How important is obesity as a risk factor for respiratory failure, intensive care admission and death in hospitalised COVID-19 patients? Results from a single Italian centre

in European Journal of Endocrinology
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  • 1 Surgery of the Alimentary Tract, Sant’Orsola Hospital, Department of Medical and Surgical Sciences, Alma Mater Studiorum University of Bologna, Bologna, Italy
  • 2 Centre for the Study and Research of Treatment for Morbid Obesity, Department of Medical and Surgical Sciences, Alma Mater Studiorum University of Bologna, Bologna, Italy
  • 3 Unit of Endocrinology and Prevention and Care of Diabetes, Sant’Orsola Hospital, Department of Medical and Surgical Sciences, Alma Mater Studiorum University of Bologna, Bologna, Italy
  • 4 Infectious Diseases Unit, Sant’Orsola Hospital, Department of Medical and Surgical Sciences, Alma Mater Studiorum University of Bologna, Bologna, Italy
  • 5 Intensive Care Unit, Sant’Orsola Hospital, Department of Medical and Surgical Sciences, Alma Mater Studiorum University of Bologna, Bologna, Italy
  • 6 Department of Medical Sciences, University of Ferrara, Ferrara, Italy

Correspondence should be addressed to M Rottoli; Email: matteo.rottoli2@unibo.it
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Objective:

Specific comorbidities and old age create a greater vulnerability to severe Coronavirus Disease 19 (COVID-19). While obesity seems to aggravate the course of disease, the actual impact of the BMI and the cutoff which increases illness severity are still under investigation. The aim of the study was to analyze whether the BMI represented a risk factor for respiratory failure, admission to the intensive care unit (ICU) and death.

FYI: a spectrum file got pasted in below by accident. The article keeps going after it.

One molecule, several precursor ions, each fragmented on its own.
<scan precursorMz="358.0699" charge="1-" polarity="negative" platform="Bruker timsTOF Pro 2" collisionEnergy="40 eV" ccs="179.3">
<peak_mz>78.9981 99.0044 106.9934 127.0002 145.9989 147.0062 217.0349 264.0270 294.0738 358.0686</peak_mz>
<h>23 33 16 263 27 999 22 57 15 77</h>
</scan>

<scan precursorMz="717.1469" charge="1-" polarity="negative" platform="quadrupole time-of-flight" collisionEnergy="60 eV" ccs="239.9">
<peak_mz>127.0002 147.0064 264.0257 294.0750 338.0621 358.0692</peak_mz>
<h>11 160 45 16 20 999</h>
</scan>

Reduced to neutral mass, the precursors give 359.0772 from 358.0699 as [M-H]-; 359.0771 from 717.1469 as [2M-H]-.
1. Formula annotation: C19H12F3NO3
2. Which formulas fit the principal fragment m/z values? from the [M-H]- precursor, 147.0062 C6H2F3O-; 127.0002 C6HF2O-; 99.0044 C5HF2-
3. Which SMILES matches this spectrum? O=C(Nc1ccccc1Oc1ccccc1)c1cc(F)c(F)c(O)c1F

Research design and methods:

A retrospective cohort study of 482 consecutive COVID-19 patients hospitalised between March 1 and April 20, 2020. Logistic regression analysis and Cox proportion Hazard models including demographic characteristics and comorbidities were carried out to predict the endpoints within 30 days from the onset of symptoms.

Results:

Of 482 patients, 104 (21.6%) had a BMI ≥ 30 kg/m2. At logistic regression analysis, a BMI between 30 and 34.9 kg/m2 significantly increased the risk of respiratory failure (OR: 2.32; 95% CI: 1.31–4.09, P = 0.004) and admission to the ICU (OR: 4.96; 95% CI: 2.53–9.74, P < 0.001). A significantly higher risk of death was observed in patients with a BMI ≥ 35 kg/m2 (OR: 12.1; 95% CI: 3.25–45.1, P < 0.001).

Conclusions:

Obesity is a strong, independent risk factor for respiratory failure, admission to the ICU and death among COVID-19 patients. A BMI ≥ 30 kg/m2 identifies a population of patients at high risk for severe illness, whereas a BMI ≥ 35 kg/m2 dramatically increases the risk of death.

Supplementary Materials

    • Supplementary Table 1. Unadjusted odds ratios (OR) of respiratory failure, admission or transfer to the intensive care unit (ICU), and death, within 30 days after onset of symptoms.
    • Supplementary Figure 1. Adjusted odds ratios of various categories of BMI versus a reference category (BMI 22.5-24.9) A) Risk of respiratory failure during follow-up
    • B) Risk of admission to the ICU during follow-up
    • C) Risk of death during follow-up

 

     European Society of Endocrinology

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